- Suspended Weight Vest Push-Ups – “Adding the weight up top puts a lot more tension on the shoulders and chest,” says Boudro. “Plus, the instability found in suspension exercises makes you engage your core at a high rate.”
- Suspended Weight Vest Single-Leg Rollouts – Rollouts are one of the best ways to build a strong core. This exercise is a more advanced variation. “Using a single leg takes away stability and forces your core to recruit muscles from all over your body to keep you standing upright,” says Boudro. “The more weight your core can handle, the better.”
- Suspended Weight Vest Dips – “I like this one because I love doing dips. It simply adds more weight to the dip, which really nails the triceps and chest,” says Boudro.
6. Barbell Squats and Deadlifts
Granted, you’re already loading up with weight for Squats and Deadlifts. But according to Rick Scarpulla, owner of Ultimate Advantage Training, adding a weight vest changes the center of gravity. He says, “It transfers differently than the traditional lift because of the position of the weight. You’ll be surprised at how much more difficult it is.”
Whoever invented the Burpee clearly enjoyed torturing people. They’re brutal, even with just your body weight. Heck, doing only 10 full Burpees leaves all but the most conditioned athletes totally fatigued. Imagine doing them with extra weight. Now that’s a challenge. Just make sure you use proper Burpee form.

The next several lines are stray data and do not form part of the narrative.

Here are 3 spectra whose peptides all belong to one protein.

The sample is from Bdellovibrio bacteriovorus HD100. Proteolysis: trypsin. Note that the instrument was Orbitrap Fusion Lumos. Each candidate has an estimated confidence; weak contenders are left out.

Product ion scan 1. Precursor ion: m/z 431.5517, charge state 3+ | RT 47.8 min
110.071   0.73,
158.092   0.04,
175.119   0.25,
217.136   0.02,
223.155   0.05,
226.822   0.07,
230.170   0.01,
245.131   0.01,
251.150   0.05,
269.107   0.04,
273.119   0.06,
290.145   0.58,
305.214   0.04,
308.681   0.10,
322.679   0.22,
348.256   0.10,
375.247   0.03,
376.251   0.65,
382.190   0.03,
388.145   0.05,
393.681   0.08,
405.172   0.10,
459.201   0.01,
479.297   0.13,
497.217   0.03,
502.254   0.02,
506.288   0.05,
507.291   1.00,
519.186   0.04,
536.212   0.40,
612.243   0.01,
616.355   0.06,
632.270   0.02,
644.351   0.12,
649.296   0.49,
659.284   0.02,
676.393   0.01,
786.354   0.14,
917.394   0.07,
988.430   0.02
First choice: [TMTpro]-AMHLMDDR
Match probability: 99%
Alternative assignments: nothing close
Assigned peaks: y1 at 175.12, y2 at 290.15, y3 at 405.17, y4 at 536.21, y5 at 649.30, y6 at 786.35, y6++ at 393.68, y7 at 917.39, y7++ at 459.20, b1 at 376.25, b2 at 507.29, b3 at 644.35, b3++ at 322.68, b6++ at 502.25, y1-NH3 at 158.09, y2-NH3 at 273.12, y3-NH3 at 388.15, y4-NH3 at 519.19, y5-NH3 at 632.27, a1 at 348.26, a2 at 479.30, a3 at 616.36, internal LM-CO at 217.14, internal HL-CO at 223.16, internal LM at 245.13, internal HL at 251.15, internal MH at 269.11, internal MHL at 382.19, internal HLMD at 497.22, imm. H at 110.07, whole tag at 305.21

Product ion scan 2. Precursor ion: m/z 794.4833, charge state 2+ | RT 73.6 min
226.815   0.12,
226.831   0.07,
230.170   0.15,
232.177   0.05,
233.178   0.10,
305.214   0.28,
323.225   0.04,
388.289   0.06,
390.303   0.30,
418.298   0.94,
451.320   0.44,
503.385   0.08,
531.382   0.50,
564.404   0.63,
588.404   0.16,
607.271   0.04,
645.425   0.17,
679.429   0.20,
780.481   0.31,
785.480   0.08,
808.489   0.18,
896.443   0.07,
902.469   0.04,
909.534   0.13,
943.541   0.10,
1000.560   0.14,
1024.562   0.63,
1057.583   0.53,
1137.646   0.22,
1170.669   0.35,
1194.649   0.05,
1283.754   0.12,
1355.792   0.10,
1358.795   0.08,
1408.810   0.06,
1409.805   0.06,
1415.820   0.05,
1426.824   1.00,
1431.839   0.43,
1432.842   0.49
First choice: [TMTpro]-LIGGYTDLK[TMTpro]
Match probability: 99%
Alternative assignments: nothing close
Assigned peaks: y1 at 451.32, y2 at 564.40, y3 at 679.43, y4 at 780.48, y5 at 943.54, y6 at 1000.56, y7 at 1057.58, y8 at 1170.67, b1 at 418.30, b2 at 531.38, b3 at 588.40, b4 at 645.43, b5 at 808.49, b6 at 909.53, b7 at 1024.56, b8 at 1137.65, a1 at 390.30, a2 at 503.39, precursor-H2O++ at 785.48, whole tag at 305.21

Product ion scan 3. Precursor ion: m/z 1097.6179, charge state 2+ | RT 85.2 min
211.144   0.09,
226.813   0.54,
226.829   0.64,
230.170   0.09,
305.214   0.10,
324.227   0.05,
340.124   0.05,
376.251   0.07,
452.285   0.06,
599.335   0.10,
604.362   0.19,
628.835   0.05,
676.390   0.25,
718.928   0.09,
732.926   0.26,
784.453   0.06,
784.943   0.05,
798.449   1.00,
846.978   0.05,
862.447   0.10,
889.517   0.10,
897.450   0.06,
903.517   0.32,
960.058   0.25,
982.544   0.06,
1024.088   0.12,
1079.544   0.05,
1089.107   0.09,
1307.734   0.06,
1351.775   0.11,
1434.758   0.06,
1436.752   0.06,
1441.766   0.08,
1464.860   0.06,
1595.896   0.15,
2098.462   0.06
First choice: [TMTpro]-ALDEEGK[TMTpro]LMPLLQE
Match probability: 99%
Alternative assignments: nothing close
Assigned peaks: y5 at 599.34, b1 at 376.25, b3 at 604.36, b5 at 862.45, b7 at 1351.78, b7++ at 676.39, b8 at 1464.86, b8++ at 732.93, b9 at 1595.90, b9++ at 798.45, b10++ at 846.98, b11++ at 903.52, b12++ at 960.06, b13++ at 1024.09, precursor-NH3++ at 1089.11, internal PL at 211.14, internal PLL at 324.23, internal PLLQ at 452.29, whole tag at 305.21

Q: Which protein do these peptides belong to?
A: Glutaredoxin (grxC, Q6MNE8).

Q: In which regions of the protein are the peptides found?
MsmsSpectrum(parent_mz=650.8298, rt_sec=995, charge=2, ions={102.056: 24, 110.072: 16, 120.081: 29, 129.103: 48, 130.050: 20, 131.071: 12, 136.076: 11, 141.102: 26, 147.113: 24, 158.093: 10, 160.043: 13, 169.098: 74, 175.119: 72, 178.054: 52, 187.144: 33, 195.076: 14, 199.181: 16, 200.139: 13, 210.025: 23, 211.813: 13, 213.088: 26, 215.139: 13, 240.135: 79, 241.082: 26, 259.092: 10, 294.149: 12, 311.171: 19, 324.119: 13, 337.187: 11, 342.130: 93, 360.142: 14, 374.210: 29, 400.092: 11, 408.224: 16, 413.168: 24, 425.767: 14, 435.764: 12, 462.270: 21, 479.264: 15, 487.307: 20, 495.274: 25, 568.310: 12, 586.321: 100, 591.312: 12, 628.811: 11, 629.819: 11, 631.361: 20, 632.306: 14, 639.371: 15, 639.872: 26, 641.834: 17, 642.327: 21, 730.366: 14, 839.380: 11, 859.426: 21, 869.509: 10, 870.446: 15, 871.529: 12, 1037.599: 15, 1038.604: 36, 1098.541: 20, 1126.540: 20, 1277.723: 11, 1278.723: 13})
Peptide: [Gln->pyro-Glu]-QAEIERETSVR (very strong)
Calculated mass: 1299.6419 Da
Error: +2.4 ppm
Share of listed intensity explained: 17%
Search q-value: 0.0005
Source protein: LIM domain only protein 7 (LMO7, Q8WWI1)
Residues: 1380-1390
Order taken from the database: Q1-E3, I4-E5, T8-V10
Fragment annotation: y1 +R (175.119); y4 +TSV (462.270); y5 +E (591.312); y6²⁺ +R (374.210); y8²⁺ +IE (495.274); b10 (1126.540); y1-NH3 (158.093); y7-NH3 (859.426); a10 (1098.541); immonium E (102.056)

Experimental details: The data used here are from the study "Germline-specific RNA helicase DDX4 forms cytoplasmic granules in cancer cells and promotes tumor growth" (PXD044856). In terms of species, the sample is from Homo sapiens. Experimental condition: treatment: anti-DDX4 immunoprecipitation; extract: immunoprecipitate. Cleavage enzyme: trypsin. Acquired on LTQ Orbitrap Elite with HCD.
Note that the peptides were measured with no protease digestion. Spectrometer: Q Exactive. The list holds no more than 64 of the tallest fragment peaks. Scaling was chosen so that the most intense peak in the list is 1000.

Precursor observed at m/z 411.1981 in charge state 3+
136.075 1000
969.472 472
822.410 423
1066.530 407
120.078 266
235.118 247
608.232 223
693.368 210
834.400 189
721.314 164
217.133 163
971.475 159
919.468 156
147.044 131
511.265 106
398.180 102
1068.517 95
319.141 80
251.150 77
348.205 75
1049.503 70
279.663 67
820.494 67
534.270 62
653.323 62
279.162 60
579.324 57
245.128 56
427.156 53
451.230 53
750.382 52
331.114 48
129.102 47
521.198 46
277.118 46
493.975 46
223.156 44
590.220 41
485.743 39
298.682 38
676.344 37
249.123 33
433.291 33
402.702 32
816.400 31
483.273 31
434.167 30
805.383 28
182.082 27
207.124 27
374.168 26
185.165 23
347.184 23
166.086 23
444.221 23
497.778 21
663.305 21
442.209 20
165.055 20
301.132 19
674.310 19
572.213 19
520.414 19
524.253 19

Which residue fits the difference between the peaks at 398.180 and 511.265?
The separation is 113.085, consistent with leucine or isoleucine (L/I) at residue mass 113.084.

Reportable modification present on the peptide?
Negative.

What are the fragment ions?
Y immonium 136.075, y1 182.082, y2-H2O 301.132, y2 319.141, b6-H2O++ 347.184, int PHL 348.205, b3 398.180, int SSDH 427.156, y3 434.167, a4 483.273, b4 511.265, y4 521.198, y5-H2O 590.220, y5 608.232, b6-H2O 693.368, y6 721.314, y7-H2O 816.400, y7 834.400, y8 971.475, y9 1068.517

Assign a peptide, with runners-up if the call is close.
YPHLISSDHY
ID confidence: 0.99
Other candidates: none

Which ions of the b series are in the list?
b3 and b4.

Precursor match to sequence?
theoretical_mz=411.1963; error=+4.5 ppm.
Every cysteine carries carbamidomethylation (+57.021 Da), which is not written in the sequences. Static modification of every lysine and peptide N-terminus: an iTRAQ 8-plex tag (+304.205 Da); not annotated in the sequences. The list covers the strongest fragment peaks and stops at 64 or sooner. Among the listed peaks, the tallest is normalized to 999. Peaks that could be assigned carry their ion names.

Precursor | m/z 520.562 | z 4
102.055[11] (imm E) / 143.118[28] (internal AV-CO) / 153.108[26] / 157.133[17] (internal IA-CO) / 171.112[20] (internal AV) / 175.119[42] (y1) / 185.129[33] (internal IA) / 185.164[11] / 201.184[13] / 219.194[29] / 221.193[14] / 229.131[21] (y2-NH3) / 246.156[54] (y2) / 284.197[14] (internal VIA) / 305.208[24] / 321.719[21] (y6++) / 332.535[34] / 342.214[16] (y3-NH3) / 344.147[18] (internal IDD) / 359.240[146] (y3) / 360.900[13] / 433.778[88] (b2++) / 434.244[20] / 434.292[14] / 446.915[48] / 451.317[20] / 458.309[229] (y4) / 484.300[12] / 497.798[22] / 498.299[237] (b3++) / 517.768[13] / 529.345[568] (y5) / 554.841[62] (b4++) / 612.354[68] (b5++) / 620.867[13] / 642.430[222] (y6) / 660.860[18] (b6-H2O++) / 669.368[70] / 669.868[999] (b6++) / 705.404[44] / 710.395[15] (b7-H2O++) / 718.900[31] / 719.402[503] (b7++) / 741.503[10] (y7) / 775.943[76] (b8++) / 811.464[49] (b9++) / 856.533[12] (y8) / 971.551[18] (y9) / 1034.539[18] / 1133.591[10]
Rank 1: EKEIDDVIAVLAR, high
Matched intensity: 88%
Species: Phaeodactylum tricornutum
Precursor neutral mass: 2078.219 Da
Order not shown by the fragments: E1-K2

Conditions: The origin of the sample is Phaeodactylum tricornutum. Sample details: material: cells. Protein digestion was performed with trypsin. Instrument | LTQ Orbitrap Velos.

Weight Vest Workouts for Running and Speed
A weighted vest can be the missing piece for enhancing explosive speed, but be advised: using it incorrectly can slow you down, ruin your technique and lead to injuries.
Follow these five rules to help you prevent a vest speed training faux pas.
Use the 10 Percent Rule
One size does not fit all: the general rule of thumb for selecting the appropriate amount of weight is not to exceed 10 percent of your body weight. For example, a 150-pound athlete should use no more than 15 pounds of external load in the weighted vest.
Work for Speed, Not Endurance
Unlike some speed training tools, a weight vest allows you to sprint without compromising form. Nevertheless, your speed muscles will fatigue faster when you’re vested up, which can lead to flaws in your mechanics.
To get the best from your vest, Louisiana Tech director of sports performance Kurt Hester recommends performing 20-Yard Weighted Sprints for three to five reps. Distances beyond 20 yards tend to become more of a conditioning workout, says Hester, and “you don’t want to do anything that may hamper your stride length or stride frequency.”
“Typically with free sprints, the rest time is one minute for every 10 yards sprinted,” Hester says. When speed training with the weighted vest, he recommends 80 seconds per 10 yards.
Lose the Vest
Generating explosive movements requires more ground force production when you’re wearing a weighted vest. Once you’ve trained your speed muscles to fire in an explosive manner, transfer that ability by performing free sprints following a series of weighted sprints.
“We like to end speed sessions with the vests off so the athletes get a feeling of being quick at the end of the workout,” says retired San Antonio Spurs strength coach Mike Brungardt.
When speed training, athletes are at greatest risk for injury when decelerating. The external load of the weight vest increases the risk, which is why you must pay special attention to bending your knees, lowering your body and slowly decelerating, says Danny Arnold, owner of the Texas-based Plex training facilities.